Art And Culture

Foreign Guests Commend Iran Cinema, Fajr Festival

Foreign Guests Commend Iran Cinema, Fajr FestivalForeign Guests Commend Iran Cinema, Fajr Festival

One of the guests at this year’s Fajr International Film Festival (FIFF) is Godfrey Cheshire, an award-winning American film critic, journalist and filmmaker.

His writings about Iranian cinema have appeared in the New York Times, Variety, Newsweek, the Village Voice, Film Comment, Sight & Sound, Cineaste, Film International, and other publications.

“I think Iranian cinema has hit a lot of high marks since the late 1990s. It has bagged prizes at every major film festival. Asghar Farhadi has won two Oscars. Majid Majidi and Jafar Panahi also collected some prizes and some of their movies are very good,” he says.

According to the public relations office of the festival, he was among the first American critics to introduce the late Iranian auteur Abbas Kiarostami to the West.

Speaking about Kiarostami, who was paid tribute for three days since the festival opened on April 21, Cheshire said, “Many years ago I saw my first Kiarostami movie as part of the Iranian Film Festival in New York. There were many Iranian films. I was so surprised because I had never seen any Iranian films before and I saw many good ones by Bahram Beyzai, Rakhshan Bani-Etemad, Amir Naderi and many others. But Kiarostami’s ‘Close Up’ really stood out. It looked different and it was so fascinating. So that was the film that really intrigued me the most.”

When Kiarostami passed away last July, Cheshire was among the people who wrote a note on him. He has lots of memories of him too. “I went with him to Koker village, in Gilan Province, northern Iran (where Kiarostami made three of his films). He was full of life. It seems he enjoyed life so much. I was very moved by that.”

Over 350 foreign guests have come to Tehran to attend the 35th FIFF including filmmakers, producers, actors, festival directors, movie critics and journalists and almost all say they are pleased with the different sections and programs. This is the second time that the FIFF is held independently from the national section, and learning lessons from the shortcomings of the past edition, filmmaker Reza Mirkarimi, secretary of the event, and his team, have done their best to organize a festival close to world standards.

  Similarities in Iranian, Italian Films

Emmanuel Cuenod from Switzerland is the executive and artistic director of Geneva International Film Festival Tous Ecrans. “I am here to watch and select films for our festival. Last year we screened Iranian movies at the Geneva festival which won prizes, so I want to see other Iranian films,” he said.  

About the atmosphere of the FIFF and its main location, Charsou Cineplex in downtown Tehran, he said, “Actually it is really nice. I think it is good that everything is mostly in the same place. And for us it is better because we can see movies, meet film buyers and sellers, walk to the hotel (Ferdowsi International Grand Hotel located near the cinema) and rest and be back again. And the people are cool and very active.”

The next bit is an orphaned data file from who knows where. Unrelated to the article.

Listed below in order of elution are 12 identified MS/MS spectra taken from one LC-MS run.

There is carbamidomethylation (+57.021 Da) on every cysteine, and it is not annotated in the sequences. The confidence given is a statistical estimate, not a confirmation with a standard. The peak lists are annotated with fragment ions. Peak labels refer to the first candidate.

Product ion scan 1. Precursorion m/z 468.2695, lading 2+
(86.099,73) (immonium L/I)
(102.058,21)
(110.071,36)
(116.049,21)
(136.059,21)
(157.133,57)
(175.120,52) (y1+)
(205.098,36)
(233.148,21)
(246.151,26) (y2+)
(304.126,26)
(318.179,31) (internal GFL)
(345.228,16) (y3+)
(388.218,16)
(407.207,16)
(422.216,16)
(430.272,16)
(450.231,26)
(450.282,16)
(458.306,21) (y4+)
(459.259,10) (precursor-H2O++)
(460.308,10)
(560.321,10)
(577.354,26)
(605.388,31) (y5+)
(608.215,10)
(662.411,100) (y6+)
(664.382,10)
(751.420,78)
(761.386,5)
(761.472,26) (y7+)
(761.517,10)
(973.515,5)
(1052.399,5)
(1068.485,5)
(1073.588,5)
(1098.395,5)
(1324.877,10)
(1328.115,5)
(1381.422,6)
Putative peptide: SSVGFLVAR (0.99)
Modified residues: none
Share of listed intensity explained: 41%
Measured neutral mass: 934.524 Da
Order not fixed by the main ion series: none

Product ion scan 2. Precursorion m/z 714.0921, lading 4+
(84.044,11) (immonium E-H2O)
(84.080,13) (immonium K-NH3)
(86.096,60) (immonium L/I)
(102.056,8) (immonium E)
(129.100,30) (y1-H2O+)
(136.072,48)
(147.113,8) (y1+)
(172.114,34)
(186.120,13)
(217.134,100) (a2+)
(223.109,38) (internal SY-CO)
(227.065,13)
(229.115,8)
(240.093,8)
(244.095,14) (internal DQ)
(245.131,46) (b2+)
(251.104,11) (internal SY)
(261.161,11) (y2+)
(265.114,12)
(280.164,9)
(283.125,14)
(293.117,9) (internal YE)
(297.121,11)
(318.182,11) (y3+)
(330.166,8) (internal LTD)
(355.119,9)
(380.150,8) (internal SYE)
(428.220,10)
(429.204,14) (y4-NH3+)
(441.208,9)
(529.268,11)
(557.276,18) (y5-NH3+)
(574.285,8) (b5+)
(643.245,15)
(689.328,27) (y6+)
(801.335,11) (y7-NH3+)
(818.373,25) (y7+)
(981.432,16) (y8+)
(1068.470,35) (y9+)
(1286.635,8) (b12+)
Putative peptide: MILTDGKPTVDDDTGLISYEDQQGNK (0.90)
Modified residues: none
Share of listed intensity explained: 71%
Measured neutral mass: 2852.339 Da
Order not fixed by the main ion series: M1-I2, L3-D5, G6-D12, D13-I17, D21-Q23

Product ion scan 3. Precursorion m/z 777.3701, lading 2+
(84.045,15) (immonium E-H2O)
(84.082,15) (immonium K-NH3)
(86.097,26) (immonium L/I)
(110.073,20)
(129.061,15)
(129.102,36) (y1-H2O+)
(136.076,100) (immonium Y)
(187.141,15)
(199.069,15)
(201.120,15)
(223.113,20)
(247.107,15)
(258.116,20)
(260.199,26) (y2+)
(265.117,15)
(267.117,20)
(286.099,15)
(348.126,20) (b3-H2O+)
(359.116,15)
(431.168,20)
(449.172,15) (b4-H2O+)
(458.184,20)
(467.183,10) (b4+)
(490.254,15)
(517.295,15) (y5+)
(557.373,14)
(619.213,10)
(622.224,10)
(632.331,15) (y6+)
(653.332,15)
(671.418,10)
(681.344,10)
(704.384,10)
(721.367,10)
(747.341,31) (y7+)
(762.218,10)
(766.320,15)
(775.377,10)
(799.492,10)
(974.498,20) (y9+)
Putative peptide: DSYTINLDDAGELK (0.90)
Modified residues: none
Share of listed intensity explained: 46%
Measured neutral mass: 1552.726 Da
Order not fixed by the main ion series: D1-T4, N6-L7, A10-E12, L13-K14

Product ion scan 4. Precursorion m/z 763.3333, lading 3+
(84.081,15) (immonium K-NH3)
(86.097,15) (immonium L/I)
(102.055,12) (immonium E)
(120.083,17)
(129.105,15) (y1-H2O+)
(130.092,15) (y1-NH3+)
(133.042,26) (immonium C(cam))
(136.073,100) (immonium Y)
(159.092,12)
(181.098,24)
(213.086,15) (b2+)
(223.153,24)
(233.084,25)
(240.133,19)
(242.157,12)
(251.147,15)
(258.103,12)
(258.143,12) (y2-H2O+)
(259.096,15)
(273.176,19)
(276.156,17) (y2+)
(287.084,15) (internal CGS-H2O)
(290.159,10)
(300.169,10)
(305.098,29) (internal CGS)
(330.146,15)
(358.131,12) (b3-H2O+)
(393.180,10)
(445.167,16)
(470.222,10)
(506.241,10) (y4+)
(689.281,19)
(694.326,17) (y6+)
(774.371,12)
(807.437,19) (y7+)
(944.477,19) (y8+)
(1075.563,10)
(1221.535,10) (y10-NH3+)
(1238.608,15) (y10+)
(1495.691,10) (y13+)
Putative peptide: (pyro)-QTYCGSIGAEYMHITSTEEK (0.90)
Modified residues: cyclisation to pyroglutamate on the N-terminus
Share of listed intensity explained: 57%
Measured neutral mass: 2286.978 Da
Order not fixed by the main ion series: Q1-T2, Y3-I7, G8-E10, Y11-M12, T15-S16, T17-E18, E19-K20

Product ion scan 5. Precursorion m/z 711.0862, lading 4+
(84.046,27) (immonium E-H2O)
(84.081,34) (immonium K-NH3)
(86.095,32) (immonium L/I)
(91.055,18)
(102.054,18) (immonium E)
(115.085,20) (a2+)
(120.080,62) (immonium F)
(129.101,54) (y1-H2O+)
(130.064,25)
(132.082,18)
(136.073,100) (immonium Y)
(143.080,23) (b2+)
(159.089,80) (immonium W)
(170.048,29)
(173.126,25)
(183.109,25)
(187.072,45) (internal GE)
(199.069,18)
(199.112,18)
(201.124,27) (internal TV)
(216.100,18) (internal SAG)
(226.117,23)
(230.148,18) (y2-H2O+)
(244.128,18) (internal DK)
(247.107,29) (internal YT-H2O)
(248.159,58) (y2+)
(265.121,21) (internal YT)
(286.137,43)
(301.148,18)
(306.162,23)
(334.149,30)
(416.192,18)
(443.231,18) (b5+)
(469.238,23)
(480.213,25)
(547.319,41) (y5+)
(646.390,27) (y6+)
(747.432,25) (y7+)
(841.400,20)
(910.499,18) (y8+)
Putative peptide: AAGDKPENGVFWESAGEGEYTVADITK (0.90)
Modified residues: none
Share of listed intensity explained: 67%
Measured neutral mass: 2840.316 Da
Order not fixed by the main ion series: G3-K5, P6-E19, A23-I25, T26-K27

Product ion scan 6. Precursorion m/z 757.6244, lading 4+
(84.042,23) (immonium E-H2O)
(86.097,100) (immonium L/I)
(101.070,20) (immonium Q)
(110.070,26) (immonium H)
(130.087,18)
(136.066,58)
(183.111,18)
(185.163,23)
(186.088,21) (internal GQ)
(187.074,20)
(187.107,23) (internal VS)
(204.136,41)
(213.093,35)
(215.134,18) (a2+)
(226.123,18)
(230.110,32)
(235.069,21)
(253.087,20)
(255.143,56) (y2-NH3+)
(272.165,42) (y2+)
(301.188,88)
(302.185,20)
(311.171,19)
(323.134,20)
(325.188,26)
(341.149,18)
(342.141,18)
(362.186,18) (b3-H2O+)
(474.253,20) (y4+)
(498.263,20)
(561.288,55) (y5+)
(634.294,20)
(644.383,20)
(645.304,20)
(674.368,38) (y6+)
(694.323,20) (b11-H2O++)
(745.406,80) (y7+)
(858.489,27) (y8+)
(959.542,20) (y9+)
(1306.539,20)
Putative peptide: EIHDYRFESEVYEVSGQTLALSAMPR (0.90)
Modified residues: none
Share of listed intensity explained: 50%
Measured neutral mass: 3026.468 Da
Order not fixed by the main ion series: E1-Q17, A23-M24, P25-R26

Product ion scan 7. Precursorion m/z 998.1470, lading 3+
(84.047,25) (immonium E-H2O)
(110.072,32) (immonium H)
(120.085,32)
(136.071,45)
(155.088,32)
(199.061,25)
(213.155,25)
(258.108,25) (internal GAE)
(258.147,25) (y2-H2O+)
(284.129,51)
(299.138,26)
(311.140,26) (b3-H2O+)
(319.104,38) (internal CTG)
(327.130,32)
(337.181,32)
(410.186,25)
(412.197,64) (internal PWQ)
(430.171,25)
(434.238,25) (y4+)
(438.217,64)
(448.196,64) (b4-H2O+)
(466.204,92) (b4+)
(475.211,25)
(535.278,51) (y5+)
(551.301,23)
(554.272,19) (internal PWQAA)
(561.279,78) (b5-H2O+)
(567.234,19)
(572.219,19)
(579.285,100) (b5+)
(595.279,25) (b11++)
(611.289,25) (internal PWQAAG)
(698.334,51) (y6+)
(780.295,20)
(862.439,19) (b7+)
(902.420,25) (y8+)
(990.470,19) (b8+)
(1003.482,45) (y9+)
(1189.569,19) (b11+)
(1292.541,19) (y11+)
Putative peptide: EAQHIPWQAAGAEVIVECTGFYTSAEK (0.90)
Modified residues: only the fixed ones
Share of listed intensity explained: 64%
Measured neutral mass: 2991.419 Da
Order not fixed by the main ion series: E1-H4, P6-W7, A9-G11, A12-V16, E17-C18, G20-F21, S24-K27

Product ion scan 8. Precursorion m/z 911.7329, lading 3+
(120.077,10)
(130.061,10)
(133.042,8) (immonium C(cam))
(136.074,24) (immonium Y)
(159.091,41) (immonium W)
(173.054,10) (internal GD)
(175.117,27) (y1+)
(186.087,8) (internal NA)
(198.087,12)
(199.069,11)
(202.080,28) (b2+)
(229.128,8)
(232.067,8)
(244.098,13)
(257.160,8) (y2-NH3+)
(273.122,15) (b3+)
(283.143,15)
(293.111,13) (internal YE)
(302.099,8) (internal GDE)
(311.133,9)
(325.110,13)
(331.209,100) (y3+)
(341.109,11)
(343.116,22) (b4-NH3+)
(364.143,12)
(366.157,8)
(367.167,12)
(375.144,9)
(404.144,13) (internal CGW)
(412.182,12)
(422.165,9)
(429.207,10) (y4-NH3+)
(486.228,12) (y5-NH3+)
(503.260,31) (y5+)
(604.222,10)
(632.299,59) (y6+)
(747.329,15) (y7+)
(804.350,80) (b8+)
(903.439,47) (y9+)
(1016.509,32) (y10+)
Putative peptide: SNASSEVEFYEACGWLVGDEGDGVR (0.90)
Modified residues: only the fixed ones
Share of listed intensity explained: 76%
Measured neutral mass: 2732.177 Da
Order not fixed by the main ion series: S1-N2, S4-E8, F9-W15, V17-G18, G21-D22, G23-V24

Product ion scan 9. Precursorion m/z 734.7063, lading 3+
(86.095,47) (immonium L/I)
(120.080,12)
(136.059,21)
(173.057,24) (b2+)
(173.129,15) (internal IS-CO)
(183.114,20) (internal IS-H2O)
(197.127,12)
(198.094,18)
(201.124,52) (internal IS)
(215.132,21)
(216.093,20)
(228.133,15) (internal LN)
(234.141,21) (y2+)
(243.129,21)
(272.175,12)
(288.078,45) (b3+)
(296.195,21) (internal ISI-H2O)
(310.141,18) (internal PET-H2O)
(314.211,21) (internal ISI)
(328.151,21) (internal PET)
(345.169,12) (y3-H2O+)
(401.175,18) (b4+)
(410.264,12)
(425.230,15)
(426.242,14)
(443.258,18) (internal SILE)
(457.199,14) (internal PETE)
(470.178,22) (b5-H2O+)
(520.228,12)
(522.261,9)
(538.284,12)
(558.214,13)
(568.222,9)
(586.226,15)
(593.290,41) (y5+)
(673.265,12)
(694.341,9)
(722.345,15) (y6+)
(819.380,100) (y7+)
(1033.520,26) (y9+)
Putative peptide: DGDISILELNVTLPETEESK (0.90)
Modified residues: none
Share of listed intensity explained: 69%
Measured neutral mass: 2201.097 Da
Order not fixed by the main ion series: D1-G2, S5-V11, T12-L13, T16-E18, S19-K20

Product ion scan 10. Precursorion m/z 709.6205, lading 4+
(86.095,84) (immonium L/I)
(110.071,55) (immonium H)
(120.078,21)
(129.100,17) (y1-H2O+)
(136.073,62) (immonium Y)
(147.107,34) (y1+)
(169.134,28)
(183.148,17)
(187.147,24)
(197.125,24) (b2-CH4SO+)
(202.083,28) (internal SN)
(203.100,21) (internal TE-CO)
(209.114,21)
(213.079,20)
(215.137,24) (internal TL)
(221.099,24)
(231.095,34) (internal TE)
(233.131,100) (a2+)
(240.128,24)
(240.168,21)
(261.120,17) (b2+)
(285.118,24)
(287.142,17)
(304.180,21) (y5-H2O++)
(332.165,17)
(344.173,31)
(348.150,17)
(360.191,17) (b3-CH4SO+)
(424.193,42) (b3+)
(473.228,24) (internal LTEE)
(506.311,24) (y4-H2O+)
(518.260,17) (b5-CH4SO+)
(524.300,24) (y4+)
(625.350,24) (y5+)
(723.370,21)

He is familiar with the works of Panahi, Kiarostami and Farhadi as well as young directors. “It is very interesting for me that the new generation of Iranian filmmakers tries and does things a bit differently. Sometimes at Geneva festival we have good films from Iranian filmmakers that are not famous.”

Comparing Iran cinema with European productions, Cuenod said, “I think there are many differences but you can also find some similarities between Iranian and Italian movies. For me a lot of elements are the same. For example, we screened an Iranian film last year in Geneva festival and it won the first prize. The name of the film was ‘Life and a Day’ and I think it has a lot of Italian elements.”

  Respecting Fajr

Lech Majewski is an A-list Polish film and theater director, writer, poet, and painter. He is a member of the American and European Film Academies. At this year’s Fajr, he serves as a jury member of the Cinema Salvation: International Competition.

On the selection of films in the competition, he said, “There is a wide range of movies and all of this makes it complicated for us to choose among them. As a jury member, I cannot talk about any title or film which I liked or disliked.”

Speaking about the importance of the festival, Majewski noted that he respects Fajr, because “Currently Iran has one of the leading films in the world. I remember talking to Werner Hertzog 20 years ago, when he was like a role model for everyone. He said that in near future good films would come from Iran and China. Years later, I was in a festival in Sao Paolo with my film ‘Life Hurts’. At one of the festival ceremonies, it was me, a director from Switzerland and eight Iranian filmmakers.”

  Following Int’l Standards

One of the members of the 35th FIFF Jury in the ‘Eastern Vista: Panorama of Films from Asian and Islamic Countries’ section is Omirbaev Darezhan Karazhanovich, a Kazakh film director, screenwriter and critic.

“This year’s run is in accordance with international standards. Everything is good and congenial, and films are at a high level,” he believes.

The 35th FIFF is underway in Tehran, April 21-28, at Charsou Cineplex as well as Felestin and Farhang cinemas.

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